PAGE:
"Whenever I go into a restaurant, I order both a chicken and an egg to see which comes first"

Sunday, October 22, 2017

In Flagrante Delicto–Caught In The Act, But Maybe It Didn’t Really Happen

Bill Talley got caught in the act, in bed with another woman, found by his wife when she came home early from the office. 

She never liked scenes, so waited until the woman got dressed and left before angrily confronting her husband.  “How could you?”, she yelled.

Bill had no answer, caught as he had been in flagrante delicto, so he hung his head in shame and contrition while figuring out a way out.  He knew that there would in fact be one because this was not the first time he had been unfaithful, tripped up, but later reconciled.  Yet it was indeed the first time that plausible deniability was not an option.

Image result for in delicto flagrante

The Talleys had been married for twenty-five years, long enough to get used to each others foibles and misdemeanors, to accept them as part of the marriage contract, and to forgive and forget wherever possible.

Nothing like this had ever happened before, that is being caught in an infidelity rather than only being suspected of one; and his wife was sure to read the fine print, call him out for gross dereliction of duty and irresponsibility.

While his indiscretions were only possibilities, his wife dismissed them; and when she did, although obliquely, refer to them, Bill always had a plausible and quite defensible answer.  His defenses were pitiable – he loved her too much to ever stray; how could she even think that he would betray her; he would never shake the foundations of their marriage, etc. – but somehow she chose to accept if not believe them. 

As time wore on and the marriage entered its third decade, there didn’t seem to be too much point to be a stickler on responsibility.  Her husband always came home at night, treated her well, if at times indifferently, loved the children, and contributed his fair share of the treasury and did more than his fair share of the housework.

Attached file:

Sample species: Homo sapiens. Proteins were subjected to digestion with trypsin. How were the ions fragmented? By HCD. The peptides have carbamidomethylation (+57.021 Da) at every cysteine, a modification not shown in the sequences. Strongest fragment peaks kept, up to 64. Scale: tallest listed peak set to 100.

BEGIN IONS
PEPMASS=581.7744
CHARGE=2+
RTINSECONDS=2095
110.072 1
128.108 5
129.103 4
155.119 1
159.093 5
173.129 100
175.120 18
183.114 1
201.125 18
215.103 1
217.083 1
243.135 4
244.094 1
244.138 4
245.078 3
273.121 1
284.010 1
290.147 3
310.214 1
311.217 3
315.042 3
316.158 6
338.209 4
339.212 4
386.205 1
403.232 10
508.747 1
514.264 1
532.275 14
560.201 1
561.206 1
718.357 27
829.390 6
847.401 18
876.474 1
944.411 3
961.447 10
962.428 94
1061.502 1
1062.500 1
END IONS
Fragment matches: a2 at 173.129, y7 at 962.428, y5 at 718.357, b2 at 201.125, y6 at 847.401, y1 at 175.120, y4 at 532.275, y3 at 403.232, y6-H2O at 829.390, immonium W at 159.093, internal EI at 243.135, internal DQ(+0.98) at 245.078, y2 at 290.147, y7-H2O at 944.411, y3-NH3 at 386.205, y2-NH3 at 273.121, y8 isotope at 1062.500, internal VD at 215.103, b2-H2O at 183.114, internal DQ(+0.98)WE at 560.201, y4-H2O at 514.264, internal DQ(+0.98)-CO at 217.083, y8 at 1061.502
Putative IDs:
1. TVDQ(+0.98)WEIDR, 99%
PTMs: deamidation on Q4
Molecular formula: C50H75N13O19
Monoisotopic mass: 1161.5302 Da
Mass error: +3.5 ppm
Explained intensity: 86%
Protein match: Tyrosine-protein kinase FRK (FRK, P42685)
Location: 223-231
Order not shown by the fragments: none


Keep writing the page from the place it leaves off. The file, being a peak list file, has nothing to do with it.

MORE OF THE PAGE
Thanks to her easy and practical accommodation, each infidelity faded quickly if not forgotten, and became part of the background to their partnership rather than a crack in it.

Bill like most men never gave any of his affairs a second thought once he knew that his wife chose to overlook them.  It wasn’t exactly a life of duplicity.  More a life of complicity with his wife a willing but silent partner in his deception.

He had had a number of close calls – an email from a lover left open while he was fixing coffee somehow missed by his wife so fixated was she on the balky printer; text buzzes at hours that could only be suspicious; a birthday card peeking out of a ripped envelope – but never anything definitive.

This, however, was very different.  It could not be so easily ignored by his wife.  After all he and Beverly were naked, exposed, and in the act; she made no attempt to hide her face as she walked past the livid Jeannette; and both images had to be, Bill assumed, indelibly forged in his wife’s memory.

“How could you?”, shouted Jeannette. “What made you think….” and other strangled attempts to cohere and make sense as well as show her rage were never completed, and she simply stormed out of the house.

“This will never be forgotten”, Bill assumed. “Never”.  Yet he did not give up hope completely.  With time, patience, and a pound of flesh, she might not get over it, but it would recede far enough back to be inconsequential.

Image result for image shylock a pound of flesh

So Bill took her remonstrance quietly and contritely.  The toilet seat, the hairs in the sink, the dirty coffee cups on the highboy, tracking in dirt, clattering the dishes in the early morning, and much more were all part of his penance for a collection of venial sins which together equaled, at least in his wife’s mind, one big mortal one.